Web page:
Commission outcomes not activity.

As part of my contribution to The Creative Exchange I attended a workshop on Public Service Innovation and Democracy. Through the course of discussion we soon discovered that several attendees working in creative and service sectors experience a common problem with tendering - that the organisation running the procurement often has very fixed ideas about what they want to buy. There was general agreement that this tendency to be very specific didn’t leave much room for imagniation and innovation.

The outcome of our discussion was a proposal to explore a new approach to commissioning digital and creative services. Here’s a quote from the terms of reference:

The standard tendering model is not effective in the contemporary cultural and creative sector:

  • Premature-specification: The traditional model, with a specification of how or what should be delivered, is appropriate to homogenous services or goods where tenders must meet requirements that can be determined before the competitive procedure. Creative services, by contrast, are constrained if the method is defined in advance. Instead the commissioner should focus on explaining their aims and objectives and allow the competing suppliers to imagine and suggest what and how these should be delivered.
  • Speculative work: procurement of creative services can involve requests for ideas, examples, or other forms of speculative work like open competitions. This involves considerable upfront investment from suppliers, the intellectual property rights for which cannot be protected. Indeed the award of a contract is not guaranteed overall (let alone to any given supplier). Suppliers are at a significant disadvantage in this commissioning model and the incentives for participation are weak.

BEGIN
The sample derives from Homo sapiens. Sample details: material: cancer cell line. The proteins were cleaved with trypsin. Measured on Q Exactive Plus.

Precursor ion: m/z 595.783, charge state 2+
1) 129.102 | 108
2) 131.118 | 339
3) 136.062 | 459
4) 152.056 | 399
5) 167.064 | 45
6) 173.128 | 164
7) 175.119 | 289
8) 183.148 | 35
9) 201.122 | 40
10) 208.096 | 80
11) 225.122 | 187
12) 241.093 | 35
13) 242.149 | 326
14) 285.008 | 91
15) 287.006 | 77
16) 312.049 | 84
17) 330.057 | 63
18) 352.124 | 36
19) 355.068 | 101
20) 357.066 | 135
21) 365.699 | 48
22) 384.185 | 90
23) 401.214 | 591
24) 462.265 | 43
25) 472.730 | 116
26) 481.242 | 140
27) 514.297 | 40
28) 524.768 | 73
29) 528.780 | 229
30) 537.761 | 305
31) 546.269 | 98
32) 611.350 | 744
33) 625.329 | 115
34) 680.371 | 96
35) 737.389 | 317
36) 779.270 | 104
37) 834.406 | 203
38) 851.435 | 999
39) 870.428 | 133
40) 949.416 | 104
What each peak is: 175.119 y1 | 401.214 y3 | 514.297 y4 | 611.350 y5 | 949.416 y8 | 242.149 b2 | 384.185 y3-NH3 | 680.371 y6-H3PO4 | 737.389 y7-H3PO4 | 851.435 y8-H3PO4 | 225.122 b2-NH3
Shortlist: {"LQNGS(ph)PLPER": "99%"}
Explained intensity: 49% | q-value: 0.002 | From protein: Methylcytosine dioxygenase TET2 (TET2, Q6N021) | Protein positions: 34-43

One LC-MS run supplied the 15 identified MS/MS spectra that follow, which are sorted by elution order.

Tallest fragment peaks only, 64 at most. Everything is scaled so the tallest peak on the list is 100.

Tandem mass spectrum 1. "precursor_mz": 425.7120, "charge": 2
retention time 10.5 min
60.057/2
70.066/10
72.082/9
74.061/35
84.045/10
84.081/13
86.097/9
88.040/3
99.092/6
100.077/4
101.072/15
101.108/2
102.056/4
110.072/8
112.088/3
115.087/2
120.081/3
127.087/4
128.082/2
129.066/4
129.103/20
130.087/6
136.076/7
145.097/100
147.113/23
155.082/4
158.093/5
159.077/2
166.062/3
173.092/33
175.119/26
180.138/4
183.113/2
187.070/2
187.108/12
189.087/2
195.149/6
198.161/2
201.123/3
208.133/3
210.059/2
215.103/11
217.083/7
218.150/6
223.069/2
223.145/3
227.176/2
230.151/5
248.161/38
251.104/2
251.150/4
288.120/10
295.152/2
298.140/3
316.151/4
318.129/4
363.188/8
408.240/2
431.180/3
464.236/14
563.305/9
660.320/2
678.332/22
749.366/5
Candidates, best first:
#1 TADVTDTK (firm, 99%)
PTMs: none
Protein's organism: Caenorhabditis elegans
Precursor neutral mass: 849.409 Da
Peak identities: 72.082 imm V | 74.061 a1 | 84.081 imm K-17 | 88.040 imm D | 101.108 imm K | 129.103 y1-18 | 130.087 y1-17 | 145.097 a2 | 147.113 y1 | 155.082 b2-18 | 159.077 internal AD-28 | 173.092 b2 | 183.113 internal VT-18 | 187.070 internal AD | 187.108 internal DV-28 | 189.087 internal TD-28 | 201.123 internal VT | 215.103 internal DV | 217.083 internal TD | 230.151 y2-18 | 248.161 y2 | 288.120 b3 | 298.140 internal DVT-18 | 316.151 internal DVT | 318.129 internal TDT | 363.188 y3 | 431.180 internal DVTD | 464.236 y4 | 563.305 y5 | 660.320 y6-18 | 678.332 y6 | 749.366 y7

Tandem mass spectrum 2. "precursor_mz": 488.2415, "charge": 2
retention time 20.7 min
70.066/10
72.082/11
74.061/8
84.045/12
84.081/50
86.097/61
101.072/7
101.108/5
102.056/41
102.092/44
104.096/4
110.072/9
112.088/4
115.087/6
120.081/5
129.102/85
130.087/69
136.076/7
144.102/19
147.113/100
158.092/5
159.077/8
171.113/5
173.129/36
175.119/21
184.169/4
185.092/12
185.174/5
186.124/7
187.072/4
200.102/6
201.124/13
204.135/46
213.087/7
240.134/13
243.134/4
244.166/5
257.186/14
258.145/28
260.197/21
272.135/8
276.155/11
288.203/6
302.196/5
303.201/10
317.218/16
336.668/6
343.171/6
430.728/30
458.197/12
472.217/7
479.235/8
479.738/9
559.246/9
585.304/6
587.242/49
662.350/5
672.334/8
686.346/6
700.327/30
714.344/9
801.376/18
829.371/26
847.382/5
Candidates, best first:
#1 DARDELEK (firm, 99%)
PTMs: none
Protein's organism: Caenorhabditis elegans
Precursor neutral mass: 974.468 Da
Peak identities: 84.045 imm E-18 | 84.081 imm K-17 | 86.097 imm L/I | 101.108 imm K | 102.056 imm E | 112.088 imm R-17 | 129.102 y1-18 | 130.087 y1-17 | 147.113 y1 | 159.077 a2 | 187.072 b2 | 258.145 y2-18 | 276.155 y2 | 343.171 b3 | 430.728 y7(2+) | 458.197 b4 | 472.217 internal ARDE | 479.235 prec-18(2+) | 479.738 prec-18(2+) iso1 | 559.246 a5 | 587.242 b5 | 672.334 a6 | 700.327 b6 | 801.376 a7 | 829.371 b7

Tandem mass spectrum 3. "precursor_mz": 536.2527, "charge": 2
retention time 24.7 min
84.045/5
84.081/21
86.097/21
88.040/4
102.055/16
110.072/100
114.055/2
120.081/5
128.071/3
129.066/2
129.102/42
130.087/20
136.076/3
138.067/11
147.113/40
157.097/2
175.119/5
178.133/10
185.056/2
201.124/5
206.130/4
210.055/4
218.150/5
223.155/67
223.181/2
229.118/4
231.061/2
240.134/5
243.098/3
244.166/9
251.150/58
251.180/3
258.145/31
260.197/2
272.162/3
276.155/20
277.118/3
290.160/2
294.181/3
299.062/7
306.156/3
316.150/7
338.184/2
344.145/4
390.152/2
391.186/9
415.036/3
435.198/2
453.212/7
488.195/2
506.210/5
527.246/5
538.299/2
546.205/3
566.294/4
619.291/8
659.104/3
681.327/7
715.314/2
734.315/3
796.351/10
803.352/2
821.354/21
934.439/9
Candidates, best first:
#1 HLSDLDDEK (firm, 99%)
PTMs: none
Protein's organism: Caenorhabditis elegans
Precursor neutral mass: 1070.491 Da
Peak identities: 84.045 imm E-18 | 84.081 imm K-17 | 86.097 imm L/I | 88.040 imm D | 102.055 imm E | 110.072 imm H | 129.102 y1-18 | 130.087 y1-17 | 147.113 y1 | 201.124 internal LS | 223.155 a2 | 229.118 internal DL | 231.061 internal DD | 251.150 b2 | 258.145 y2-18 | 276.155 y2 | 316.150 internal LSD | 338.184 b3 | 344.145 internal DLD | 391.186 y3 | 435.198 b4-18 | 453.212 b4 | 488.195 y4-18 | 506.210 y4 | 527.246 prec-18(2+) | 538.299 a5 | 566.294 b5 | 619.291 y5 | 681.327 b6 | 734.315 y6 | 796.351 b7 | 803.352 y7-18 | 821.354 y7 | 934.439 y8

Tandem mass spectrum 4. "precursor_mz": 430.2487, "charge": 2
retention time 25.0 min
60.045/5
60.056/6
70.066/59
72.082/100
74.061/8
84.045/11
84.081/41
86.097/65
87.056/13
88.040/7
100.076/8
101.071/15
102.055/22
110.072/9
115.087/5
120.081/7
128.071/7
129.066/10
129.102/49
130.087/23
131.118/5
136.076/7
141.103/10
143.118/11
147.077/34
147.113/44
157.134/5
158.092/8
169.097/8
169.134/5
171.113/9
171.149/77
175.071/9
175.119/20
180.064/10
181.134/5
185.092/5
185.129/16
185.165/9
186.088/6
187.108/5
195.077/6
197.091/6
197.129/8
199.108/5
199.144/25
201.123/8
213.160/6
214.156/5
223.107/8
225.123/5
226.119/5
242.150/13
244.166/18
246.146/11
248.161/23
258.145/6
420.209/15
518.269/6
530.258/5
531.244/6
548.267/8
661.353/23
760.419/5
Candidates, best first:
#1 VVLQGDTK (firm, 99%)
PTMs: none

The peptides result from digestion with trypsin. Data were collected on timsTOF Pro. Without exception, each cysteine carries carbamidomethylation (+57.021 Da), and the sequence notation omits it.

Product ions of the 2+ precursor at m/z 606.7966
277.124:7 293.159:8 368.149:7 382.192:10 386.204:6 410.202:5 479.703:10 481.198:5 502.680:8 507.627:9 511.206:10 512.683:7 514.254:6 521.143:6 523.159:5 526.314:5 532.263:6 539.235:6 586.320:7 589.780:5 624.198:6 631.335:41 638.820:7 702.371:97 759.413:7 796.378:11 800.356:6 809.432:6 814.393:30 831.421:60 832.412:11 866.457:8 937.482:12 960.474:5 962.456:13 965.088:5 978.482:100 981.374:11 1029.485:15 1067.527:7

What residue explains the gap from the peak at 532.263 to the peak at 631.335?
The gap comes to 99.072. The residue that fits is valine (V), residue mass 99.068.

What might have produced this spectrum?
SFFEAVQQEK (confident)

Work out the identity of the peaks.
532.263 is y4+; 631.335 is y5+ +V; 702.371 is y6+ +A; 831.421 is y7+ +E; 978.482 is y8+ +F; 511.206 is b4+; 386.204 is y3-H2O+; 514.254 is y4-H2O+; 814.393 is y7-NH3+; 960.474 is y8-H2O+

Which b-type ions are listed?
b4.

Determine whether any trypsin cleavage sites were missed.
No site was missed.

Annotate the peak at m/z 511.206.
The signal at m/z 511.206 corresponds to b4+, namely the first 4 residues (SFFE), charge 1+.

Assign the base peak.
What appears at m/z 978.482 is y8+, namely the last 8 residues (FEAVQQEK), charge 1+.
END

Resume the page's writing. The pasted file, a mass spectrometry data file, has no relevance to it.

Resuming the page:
• Risk-aversion: The priority in procurement is often to minimise risk rather than maximise value-for-money. This can lead to a bias towards larger established firms at the expense of SMEs and of innovation.
  • Administrative-burden: public tenders often involve lengthy pre-qualification processes and masses of paperwork (often owing to risk aversion as above). This burden weighs disproportionately heavily on SMEs who may not have the resources to respond or for whom such requirements may be irrelevant (i.e. a freelance designer working from her kitchen probably doesn’t need ISO compliant Health and Safety policy).

Alpha Procurement Proposal